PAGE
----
To complement its g e o l o g g e r® and s m a r t e x® monitoring solutions for real-time monitoring of structures, PROGEO now also offers its customers solutions based on RFID technologies to capture information about the structural condition of buildings.
“It has always been our approach to first analyze the problem of a project and, based on this, to develop an optimal solution for metrological information acquisition before committing to a metrological method,” says PROGEO Managing Director Andreas Rödel. “In this way, we have been able to gain extensive experience, including with RFID technologies, in a number of special projects in recent years, such as the construction of the Niagara Tunnel in Canada.”
PROGEO now wants to make the expertise it has gained in this way available to its customers as an independent toolset to complement its online expertise. PROGEO sees areas of application for RFID technology above all where it is sufficient to record conditions manually at longer intervals, e.g. in the course of maintenance work. However, the prerequisite for this is that the long time intervals do not give rise to risks due to the late detection of faulty conditions or that the causes of damage can no longer be analyzed correctly.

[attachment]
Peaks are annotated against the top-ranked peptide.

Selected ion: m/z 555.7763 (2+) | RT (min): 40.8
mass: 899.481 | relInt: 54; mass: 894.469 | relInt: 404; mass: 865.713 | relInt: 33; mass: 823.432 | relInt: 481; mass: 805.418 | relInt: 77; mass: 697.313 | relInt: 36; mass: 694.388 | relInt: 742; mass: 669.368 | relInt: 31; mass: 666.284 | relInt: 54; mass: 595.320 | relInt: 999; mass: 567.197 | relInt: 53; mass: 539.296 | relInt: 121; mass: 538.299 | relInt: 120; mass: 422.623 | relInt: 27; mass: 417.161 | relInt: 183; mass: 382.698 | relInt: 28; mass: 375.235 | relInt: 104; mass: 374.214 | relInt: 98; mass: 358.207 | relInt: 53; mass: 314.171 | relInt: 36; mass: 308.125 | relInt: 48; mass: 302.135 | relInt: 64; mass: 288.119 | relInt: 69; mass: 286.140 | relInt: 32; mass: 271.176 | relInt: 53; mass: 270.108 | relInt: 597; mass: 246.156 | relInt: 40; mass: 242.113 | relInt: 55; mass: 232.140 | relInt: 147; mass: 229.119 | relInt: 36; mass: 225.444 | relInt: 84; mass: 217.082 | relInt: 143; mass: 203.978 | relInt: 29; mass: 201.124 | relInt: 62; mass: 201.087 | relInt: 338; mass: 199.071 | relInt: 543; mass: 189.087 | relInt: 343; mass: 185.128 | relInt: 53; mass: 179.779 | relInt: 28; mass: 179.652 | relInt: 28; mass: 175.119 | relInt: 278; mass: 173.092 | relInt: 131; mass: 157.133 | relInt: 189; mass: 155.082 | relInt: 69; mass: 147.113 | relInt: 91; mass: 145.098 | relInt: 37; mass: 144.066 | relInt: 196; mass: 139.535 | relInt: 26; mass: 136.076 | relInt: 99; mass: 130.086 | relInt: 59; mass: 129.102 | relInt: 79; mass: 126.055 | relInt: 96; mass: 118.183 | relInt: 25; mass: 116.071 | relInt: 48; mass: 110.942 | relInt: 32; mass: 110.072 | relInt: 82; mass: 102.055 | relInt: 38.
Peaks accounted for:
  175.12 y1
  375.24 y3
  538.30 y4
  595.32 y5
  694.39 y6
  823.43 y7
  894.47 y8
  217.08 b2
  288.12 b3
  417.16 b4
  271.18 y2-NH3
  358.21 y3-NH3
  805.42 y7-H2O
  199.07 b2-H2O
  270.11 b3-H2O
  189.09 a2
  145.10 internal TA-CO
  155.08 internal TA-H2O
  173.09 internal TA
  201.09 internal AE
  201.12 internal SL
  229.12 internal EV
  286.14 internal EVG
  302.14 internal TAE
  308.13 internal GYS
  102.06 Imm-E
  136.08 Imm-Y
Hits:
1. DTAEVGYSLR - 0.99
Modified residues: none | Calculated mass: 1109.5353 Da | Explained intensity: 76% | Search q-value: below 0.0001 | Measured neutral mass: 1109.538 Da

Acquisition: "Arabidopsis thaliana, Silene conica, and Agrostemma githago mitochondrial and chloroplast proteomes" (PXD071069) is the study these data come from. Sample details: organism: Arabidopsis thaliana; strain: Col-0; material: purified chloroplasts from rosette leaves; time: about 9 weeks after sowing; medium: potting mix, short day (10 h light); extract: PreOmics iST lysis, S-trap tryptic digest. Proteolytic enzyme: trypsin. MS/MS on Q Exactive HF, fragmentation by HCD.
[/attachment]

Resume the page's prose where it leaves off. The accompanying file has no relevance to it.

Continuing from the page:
With its new offer, PROGEO wants to distinguish itself from suppliers who have been promoting RFID as a miracle solution for quite some time without pointing out the systemic limitations. This can currently be observed in particular in the marketing of RFID-based monitoring of roof superstructures.
“As a company that has been established in the market for many years, we therefore see as a prerequisite for sustainable market development above all a need for serious education among building owners, architects and processors, so that the RFID technology, which is in itself highly interesting, does not fall into disrepute due to exaggerated expectations that ultimately cannot be fulfilled,” says Rödel.
RFID is a radio technology in which so-called RFID tags can be read contactlessly with a reader without a direct line of sight, whereby the tags obtain the energy required for measuring and transmitting from the radio radiation emitted by the reader. Unlike classic radio sensors, RFID tags thus do not require a self-sufficient energy supply that would otherwise necessitate regular battery replacement. RFID thus represents an interesting supplement to real-time monitoring by means of monitoring systems.